By Chad Zimmerman
Hearing and understanding are totally different. Take the term “stretch reflex” for example. Coaches use it a lot during plyometric training, although their athletes might have no clue what it is. Check out the explanation below, so next time coach throws these words around, you’ll understand what he’s talking about.
The stretch reflex is what makes a plyometric exercise plyometric. It’s what helps you become more explosive and powerful. When muscles are stretched quickly [also known as loaded] in one direction, a more explosive contraction in the opposite direction becomes possible. To fully understand the stretch reflex, try the following exercise.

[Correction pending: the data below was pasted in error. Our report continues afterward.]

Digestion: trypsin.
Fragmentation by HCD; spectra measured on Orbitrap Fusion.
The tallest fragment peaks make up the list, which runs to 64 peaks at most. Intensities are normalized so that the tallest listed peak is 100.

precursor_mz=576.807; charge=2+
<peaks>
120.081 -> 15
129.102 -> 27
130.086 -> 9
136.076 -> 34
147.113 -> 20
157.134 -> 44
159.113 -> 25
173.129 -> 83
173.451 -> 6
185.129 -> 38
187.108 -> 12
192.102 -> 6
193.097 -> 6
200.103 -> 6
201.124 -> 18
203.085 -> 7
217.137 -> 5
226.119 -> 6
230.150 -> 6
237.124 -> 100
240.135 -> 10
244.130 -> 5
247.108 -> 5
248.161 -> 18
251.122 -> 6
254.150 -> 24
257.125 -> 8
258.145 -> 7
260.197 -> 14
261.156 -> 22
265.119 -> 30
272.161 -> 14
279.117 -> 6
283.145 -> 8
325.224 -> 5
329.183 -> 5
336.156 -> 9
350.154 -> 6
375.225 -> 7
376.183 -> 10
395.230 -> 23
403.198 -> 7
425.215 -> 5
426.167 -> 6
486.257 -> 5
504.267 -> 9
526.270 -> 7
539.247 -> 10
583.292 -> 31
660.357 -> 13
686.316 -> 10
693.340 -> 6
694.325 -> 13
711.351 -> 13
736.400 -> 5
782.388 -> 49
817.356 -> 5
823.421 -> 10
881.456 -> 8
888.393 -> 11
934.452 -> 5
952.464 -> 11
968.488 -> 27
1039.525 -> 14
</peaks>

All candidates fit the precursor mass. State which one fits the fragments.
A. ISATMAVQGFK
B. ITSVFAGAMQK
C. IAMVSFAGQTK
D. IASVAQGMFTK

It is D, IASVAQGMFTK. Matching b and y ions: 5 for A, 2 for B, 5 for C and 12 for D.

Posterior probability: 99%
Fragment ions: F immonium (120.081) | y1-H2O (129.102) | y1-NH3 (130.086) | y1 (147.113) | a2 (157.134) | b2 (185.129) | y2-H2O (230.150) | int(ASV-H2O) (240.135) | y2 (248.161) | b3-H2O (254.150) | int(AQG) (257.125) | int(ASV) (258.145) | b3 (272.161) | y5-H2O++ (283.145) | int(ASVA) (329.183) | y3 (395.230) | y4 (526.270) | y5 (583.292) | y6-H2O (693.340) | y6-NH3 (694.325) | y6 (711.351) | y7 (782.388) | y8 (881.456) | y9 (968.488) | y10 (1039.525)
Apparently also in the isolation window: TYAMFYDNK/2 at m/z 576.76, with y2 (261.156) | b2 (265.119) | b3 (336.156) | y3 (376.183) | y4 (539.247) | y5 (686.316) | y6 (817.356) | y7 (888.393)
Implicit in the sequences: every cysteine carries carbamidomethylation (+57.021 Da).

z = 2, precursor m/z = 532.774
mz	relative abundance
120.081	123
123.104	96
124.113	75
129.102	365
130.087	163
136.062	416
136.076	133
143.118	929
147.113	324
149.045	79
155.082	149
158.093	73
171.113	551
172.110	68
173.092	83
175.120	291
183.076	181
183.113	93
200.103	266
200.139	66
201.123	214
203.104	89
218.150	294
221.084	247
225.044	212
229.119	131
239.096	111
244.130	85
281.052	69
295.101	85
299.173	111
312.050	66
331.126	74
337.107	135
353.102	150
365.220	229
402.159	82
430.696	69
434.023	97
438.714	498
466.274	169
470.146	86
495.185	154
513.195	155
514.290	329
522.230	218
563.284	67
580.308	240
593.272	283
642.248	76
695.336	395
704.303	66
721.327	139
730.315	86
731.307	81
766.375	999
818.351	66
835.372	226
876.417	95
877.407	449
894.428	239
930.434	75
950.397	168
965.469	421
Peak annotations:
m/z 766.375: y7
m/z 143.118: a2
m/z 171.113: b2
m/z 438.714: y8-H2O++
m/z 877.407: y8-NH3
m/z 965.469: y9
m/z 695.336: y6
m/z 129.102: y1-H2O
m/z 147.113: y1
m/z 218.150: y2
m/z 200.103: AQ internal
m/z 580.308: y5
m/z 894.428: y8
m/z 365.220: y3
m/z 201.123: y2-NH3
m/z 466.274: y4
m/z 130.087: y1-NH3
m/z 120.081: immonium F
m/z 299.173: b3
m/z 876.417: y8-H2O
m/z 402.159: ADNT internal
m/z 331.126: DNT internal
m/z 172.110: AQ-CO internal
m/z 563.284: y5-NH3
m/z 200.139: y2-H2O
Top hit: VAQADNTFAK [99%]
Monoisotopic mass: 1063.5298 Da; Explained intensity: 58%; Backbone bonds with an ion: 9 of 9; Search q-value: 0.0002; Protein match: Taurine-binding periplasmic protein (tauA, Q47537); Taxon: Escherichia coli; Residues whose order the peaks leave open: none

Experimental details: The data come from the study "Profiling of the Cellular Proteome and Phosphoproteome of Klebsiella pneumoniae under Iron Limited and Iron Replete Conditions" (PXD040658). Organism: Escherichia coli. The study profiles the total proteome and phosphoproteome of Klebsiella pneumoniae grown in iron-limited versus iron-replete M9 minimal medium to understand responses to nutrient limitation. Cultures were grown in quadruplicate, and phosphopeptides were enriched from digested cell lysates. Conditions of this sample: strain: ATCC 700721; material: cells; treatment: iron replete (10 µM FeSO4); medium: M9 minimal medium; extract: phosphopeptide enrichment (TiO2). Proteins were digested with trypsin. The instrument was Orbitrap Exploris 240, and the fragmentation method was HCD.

Place your left hand flat on a table. Using only the muscles of that hand, lift your left index finger, then slam it back onto the table as hard as possible. Now perform the same action, but use your right hand to pull back your left index finger. Let go of your finger and let it slam into the table.
If you did it right, your finger hit the table a lot harder when you pulled it back with your opposite hand. That’s because your opposite hand produced a greater stretch [or load] on the muscles in your index finger, causing a more powerful reflex and contraction of the muscle.
Athletes in all sports use stretch reflexes. Examples include a baller loading his hips and legs before going up for a dunk, or a pitcher winding up to load his shoulder before launching a high hard one.